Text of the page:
This article originally appeared on Openfit.
Despite what its name might suggest, tennis elbow isn’t exclusive to Wimbledon hopefuls. In fact, according to Trevor Thieme, C.S.C.S., Openfit’s senior manager of fitness and nutrition content, just 10 percent of cases of tennis elbow pain actually occur in tennis players.
“Tennis elbow is typically an overuse injury,” he explains. “Excessive, repetitive arm and wrist movements — as might occur from overdoing the biceps curl, for example — are likely to blame. Working a job that involves a lot of repetitive movement — plumber, carpenter, chef — can also increase your risk.”
However, tennis elbow isn’t a foregone conclusion for racket-wielding athletes and those who work with their hands. If you’re presently experiencing pain in your elbow, your first course of action should be to consult a healthcare practitioner. But by incorporating tennis elbow exercises and stretches into your regular fitness routine, you can help prevent this common injury.
What is Tennis Elbow?
“Tennis elbow” is the layman’s term for lateral epicondylitis. That, according to Dr. Alejandro Badia, a board-certified hand and upper extremity orthopedic surgeon with Badia Hand to Shoulder Center in Miami, Florida, is “an inflammation of the outside bony prominence of the elbow where the extensor tendons take origin.”
Put simply, small tears in the tendon that joins the forearm muscles to the elbow generate pain and tenderness. “Patients suffering with this will typically complain of pain over something as simple as lifting a cup of coffee,” Badia says. Tennis elbow affects roughly 1 to 3 percent of the population annually.
What Causes Tennis Elbow?
As previously mentioned, excessive, repetitive movements can lead to tennis elbow. But you’re more susceptible to it if you lack the necessary strength, mobility, and flexibilityto perform those movements, explains Richard Sedillo, PT, certified orthopedic manual therapist at Arizona Manual Therapy Centers.
“These repetitive motions require a lot of stability of other structures. So, when those structures are weak, the fatigue happens more quickly,” he says. After a thorough assessment with each patient, Sedillo crafts a customized program designed to increase strength and restore mobility wherever it’s lacking.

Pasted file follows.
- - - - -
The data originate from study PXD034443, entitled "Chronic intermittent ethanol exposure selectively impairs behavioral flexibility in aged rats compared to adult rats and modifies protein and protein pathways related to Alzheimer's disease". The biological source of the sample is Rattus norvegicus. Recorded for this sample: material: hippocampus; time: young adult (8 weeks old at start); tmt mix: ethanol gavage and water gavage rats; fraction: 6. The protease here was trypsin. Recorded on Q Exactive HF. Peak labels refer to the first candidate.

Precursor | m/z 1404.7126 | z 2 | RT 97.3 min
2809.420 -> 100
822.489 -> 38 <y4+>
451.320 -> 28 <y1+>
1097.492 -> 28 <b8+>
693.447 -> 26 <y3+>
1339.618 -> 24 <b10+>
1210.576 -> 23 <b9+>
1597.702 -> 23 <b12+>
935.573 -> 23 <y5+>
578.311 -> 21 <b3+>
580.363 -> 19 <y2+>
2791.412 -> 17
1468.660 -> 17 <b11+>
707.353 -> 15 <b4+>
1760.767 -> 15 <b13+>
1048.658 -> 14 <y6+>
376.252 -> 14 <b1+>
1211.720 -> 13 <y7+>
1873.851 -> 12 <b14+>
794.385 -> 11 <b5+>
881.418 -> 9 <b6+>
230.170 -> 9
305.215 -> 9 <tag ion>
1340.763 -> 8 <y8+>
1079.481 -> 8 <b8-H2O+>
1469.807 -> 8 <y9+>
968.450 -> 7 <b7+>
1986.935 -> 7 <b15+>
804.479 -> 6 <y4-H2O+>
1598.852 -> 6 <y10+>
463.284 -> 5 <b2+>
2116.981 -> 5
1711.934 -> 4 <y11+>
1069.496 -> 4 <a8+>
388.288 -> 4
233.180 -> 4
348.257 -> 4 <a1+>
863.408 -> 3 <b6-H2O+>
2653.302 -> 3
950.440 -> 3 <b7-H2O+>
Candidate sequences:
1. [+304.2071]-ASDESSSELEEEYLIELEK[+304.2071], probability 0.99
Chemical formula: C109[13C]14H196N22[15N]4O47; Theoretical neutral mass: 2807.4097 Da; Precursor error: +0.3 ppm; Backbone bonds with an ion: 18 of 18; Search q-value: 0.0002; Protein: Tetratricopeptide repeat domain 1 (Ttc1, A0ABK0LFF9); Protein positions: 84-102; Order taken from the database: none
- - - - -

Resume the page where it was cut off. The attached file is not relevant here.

Tennis Elbow Exercises for Strength and Prevention
Intended to help prevent tennis elbow, these strengthening exercises target the hand, finger, and forearm muscles, and should be performed frequently (every day if possible).
As you perform each movement, Sedillo recommends repeatedly switching arm positions in order to work the muscles from all angles. Try extending your arms in front of you, bending your elbows (so that your forearms are perpendicular to the floor), lifting your arms overhead and to the sides, and reaching your hands behind you. But be sure to hold each position long enough to feel muscle fatigue (aim for a 5 on a scale of 1 to 10, where 10 is failure).
1. Ball squeeze
- Hold a ball (a rolled-up sock also works) in one hand.
- Squeeze the ball for a count of three, and then relax your grip.
- Continue squeezing and releasing until the muscles feel fatigued.
In addition to varying arm positioning, try this exercise with your palm facing both up and down.
2. Towel twist
- Hold the ends of a small hand towel out in front of you.
- Twist the towel as if you were wringing out excess water, then untwist it.
- Repeat the movements until the muscles are fatigued.
3. Finger extensions
- Slip a rubber band over all five fingers.
- Repeatedly open and close your fingers until the muscles are fatigued.
In addition to varying arm positioning, try this exercise with your palm facing up and down.
Tennis Elbow Stretches for Mobility and Flexibility
Maintaining mobility and flexibility in the hands, fingers, and forearms can also help prevent tennis elbow. Like strengthening exercises, these stretches can be performed on a daily basis. Sedillo recommends aiming for three sets of five reps, holding each stretch for 30 seconds.
1. Wrist prayer stretch
- Standing in an upright position, bring your palms together in front of you in prayer position. This is the starting position.
- Gently press your palms together as you lower your hands.
- Once you feel a stretch in your wrists, hold the position, and then slowly return to the starting position.
2. Reverse prayer stretch
- Standing in an upright position, bring the backs of your hands together in front of you, fingers pointing toward the floor.
- Lower your elbows relative to your hands until you feel a stretch in the backs of your wrists.
- Hold, and then slowly return to the starting position.
3. Finklestein stretch
- From a standing position, extend your arm straight in front of you, and rotate your wrist so that it’s in a thumb-up position.
- Tuck your thumb under your fingers, then bend your wrist so that your fingers are moving toward the floor and you feel a stretch in the side of your wrist.
- Hold, and gently release. Then switch arms, and repeat.
4. Chest and biceps stretch
- Stand in an upright position and clasp your hands behind your back.
- Straighten your arms and gently raise them toward the ceiling until you feel a stretch in your chest and biceps.
- Hold and slowly release.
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